- In the New Testament, the word paradeisos always refers to a place in Heaven – see Luke 23:43, 2 Corinthians 12:4 and Revelation 2:7. (The earthly pleasure garden where Adam and Even first lived, was a real place here on Earth, but at the same time a type and shadow of the heavenly Paradise or Garden.)
- Look also under the heading “Eden”.
Paragraph sign (pilcrow sign, ¶)
- Some bible-versions contain the paragraph- or pilcrow sign ¶ in their text. In its normal use, it is a typographical sign (“paragraph break”) denoting individual text paragraphs. It is not clear what the origin and meaning of the placement of the pilcrow sign in bible-translations is – in other words, it is hard to say who put those signs where they appear in some bible-versions, and why, and on what grounds. Already the 1525 Tyndale version used a paragraph sign, but in a slightly different form than what appears in later English translations.
Parallels – Parallels or similarities between Moses and Jesus. → eoa087.htm
Paran (a part of the desert of Zin) → (eoa067.htm)
- What it really means to “honour one’s parents”. → ema076.htm
Parousia (Matthew 24:3, “what will be the sign of your coming”, Greek parousia) → ega058.htm
Passover (Hebrew pesach, transliterated as pascha in the Septuagint and NT Greek. Apparently from the Hebrew verb pasach, “to pass over”, “to skip over”. See Exodus 12:13.)
- The New Covenant’s bread and wine, versus the Old Covenant’s Passover. → eca048.htm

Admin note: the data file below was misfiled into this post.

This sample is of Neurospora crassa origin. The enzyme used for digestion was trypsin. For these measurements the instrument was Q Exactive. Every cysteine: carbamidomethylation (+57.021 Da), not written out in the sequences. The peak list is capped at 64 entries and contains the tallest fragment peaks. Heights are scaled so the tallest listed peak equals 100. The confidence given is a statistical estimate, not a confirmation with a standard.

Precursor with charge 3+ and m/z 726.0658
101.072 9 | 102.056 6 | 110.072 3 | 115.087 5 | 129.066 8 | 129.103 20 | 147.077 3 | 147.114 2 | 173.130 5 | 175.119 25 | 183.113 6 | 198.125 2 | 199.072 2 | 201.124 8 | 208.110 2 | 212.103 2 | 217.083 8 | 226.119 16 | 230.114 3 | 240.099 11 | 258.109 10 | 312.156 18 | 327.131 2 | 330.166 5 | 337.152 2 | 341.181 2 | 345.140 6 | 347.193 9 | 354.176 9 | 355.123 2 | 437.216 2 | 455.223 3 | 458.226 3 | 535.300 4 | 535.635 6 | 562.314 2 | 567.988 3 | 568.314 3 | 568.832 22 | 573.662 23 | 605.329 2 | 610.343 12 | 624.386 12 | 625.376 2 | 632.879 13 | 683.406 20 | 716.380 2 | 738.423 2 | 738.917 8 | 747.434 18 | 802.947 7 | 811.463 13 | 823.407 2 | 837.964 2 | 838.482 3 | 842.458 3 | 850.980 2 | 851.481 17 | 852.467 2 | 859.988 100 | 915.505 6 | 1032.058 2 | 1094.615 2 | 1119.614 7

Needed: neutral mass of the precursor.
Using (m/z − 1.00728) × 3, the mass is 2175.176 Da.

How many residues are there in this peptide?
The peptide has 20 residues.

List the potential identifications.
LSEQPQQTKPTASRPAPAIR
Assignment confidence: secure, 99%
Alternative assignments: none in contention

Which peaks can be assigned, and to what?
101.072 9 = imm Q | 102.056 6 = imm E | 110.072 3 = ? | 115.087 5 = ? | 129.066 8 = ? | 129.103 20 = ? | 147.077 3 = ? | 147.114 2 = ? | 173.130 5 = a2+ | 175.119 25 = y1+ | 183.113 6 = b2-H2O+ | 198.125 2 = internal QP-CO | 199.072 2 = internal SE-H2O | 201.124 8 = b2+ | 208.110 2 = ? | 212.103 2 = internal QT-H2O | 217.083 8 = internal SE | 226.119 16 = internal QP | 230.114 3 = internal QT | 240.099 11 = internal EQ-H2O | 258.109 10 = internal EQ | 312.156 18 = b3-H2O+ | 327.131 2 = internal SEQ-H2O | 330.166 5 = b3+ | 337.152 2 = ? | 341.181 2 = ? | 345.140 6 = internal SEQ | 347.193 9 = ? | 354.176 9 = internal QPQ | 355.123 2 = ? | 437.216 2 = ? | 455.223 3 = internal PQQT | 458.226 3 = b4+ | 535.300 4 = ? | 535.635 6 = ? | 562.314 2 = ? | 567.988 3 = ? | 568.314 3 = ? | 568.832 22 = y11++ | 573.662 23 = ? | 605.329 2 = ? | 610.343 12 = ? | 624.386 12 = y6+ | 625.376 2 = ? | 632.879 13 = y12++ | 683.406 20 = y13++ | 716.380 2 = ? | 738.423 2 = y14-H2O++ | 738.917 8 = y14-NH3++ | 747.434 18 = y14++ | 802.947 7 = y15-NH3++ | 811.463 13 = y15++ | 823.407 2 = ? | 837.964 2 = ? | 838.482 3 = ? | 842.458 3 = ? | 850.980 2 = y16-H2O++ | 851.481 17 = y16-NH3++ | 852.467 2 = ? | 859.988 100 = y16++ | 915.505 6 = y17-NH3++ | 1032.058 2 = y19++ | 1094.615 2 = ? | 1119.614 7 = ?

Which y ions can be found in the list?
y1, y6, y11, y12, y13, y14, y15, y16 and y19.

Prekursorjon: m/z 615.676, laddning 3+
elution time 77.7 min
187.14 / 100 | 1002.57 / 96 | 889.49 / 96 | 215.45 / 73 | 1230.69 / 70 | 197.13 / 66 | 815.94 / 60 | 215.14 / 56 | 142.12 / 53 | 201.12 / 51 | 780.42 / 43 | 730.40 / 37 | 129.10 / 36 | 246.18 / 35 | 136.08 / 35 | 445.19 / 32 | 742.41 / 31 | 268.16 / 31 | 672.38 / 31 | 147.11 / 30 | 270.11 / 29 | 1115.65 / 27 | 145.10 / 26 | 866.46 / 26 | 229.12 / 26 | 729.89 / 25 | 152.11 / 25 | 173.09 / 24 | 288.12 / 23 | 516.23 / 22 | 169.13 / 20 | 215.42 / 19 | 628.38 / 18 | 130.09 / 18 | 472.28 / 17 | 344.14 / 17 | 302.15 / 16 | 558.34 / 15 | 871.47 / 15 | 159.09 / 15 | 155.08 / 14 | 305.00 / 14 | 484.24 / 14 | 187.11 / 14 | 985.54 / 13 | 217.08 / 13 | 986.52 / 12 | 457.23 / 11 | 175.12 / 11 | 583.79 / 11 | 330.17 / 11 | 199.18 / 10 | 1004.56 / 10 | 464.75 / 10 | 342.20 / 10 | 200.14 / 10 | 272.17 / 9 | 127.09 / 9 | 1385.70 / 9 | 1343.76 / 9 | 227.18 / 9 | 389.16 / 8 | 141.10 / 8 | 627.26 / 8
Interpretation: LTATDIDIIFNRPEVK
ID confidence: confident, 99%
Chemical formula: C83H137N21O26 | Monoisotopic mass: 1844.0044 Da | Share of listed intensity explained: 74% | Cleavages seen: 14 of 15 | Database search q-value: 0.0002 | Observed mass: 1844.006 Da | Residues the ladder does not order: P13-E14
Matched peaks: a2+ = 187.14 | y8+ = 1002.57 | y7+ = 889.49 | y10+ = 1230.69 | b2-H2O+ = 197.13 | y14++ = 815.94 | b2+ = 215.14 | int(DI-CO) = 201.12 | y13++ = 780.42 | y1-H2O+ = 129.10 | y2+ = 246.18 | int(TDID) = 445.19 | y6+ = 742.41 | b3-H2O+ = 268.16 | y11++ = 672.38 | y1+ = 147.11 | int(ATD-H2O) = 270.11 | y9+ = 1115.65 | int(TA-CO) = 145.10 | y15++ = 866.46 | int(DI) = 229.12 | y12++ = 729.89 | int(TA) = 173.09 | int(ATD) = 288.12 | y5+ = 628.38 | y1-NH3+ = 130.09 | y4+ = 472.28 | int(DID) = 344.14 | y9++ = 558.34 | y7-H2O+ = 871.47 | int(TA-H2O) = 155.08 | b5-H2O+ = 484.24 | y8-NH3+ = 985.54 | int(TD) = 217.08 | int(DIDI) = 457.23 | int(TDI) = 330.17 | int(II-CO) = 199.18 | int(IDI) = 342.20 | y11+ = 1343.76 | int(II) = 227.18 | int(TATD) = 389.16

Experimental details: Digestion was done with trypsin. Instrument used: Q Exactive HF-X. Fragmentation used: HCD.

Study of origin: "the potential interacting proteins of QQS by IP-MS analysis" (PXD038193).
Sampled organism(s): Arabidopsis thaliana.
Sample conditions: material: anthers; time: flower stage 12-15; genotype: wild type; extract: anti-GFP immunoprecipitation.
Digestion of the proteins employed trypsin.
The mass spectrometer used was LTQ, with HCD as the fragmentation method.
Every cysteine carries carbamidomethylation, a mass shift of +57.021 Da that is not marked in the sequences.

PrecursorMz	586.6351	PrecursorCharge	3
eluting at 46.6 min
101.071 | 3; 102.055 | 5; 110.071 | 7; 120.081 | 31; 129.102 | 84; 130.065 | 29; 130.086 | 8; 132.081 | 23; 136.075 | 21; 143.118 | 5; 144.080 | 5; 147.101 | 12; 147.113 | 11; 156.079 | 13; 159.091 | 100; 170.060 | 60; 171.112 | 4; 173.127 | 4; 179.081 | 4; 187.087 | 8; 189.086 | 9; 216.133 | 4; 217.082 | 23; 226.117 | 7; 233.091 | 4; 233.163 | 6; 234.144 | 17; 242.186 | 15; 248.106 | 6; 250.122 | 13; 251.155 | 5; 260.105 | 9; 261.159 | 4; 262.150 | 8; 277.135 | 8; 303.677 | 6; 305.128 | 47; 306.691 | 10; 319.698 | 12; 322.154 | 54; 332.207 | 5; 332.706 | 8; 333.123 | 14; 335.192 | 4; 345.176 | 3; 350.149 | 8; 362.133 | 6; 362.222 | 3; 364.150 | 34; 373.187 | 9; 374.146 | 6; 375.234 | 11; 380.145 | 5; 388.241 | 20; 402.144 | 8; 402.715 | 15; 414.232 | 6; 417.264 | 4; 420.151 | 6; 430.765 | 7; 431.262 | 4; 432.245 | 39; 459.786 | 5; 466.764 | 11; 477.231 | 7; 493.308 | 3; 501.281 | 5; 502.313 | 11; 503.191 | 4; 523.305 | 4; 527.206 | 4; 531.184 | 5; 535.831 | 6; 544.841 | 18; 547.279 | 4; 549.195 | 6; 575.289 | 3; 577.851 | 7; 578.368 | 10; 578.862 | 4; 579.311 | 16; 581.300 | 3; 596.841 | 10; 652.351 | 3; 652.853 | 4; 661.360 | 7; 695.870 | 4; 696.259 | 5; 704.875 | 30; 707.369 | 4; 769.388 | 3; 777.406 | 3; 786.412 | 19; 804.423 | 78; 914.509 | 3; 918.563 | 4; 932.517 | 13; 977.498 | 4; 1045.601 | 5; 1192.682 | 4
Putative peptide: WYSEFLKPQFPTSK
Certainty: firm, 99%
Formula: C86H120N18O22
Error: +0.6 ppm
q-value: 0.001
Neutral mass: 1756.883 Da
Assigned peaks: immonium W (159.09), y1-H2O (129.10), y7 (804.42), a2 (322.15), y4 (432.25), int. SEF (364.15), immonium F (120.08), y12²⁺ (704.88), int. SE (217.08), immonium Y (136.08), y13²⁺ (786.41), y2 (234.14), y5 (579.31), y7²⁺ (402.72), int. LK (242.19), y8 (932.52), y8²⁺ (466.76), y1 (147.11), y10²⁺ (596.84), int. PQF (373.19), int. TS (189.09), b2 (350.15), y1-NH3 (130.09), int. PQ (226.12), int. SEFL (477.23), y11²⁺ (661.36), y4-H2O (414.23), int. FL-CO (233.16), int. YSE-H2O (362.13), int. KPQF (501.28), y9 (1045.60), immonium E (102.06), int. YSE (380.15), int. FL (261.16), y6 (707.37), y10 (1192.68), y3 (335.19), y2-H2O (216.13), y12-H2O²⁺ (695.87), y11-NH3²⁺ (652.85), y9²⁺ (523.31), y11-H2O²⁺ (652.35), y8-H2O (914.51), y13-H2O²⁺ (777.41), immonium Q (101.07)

- The Days of Unleavened Bread in the Passover-season. → exa019.htm – (exa087.htm)
- Did the ancient Israelites eat their Passover-lambs on the 14th or on the 15th day of the first month? → exa087.htm
- The Jews say that the “night of solemn observance” was the same as the Passover evening. But, some have claimed that it was not. Which concept is correct? → exa087.htm
- The Passover lambs were to be killed “between the evenings”, Hebrew ben ha arbayim (Exodus 12:6, et cetera). Did that phrase refer to “twilight” or “dusk” as some have claimed, or to the middle of the afternoon which is when Jesus the Lamb of God gave his life? → exa087.htm
- Some writers have claimed that the Jews kept their Passover “one day late”, the year when Jesus was killed. Is that correct? → exa087.htm
- The wave sacrifice of barley in the Passover season, and the counting of the date for Pentecost. → exa087.htm
- After the Passover in Rameses in Egypt, the Israelites departed from Rameses, and it took them 45 days to reach the desert of Sinai. So, where was Mount Sinai actually located? → eoa067.htm
- Some bible-versions have in Ephesians 4:11 such wordings as “pastors and teachers”, but early English translations had “shepherds and teachers” or similar. – The word “pastor” in that verse was introduced in the 1560 Geneva bible; the makers of that translation copied that from the Latin text of the Catholic Vulgate version which has pastores et doctores. That old Latin phrase means “shepherds and teachers”, just as does the phrase poimenas kai didaskalous in the Greek text of that verse.
- It appears that the apostle Paul used the expression poimenas kai didaskalous as a poetic description of the two-fold role that elders had, in the saints’ fellowships. On the one hand, they were to act as guardians, protecting “Jesus’ flock” from enemies, just as a shepherd protects a flock from wolves and the like. And, on the other hand, they were to instruct and guide people.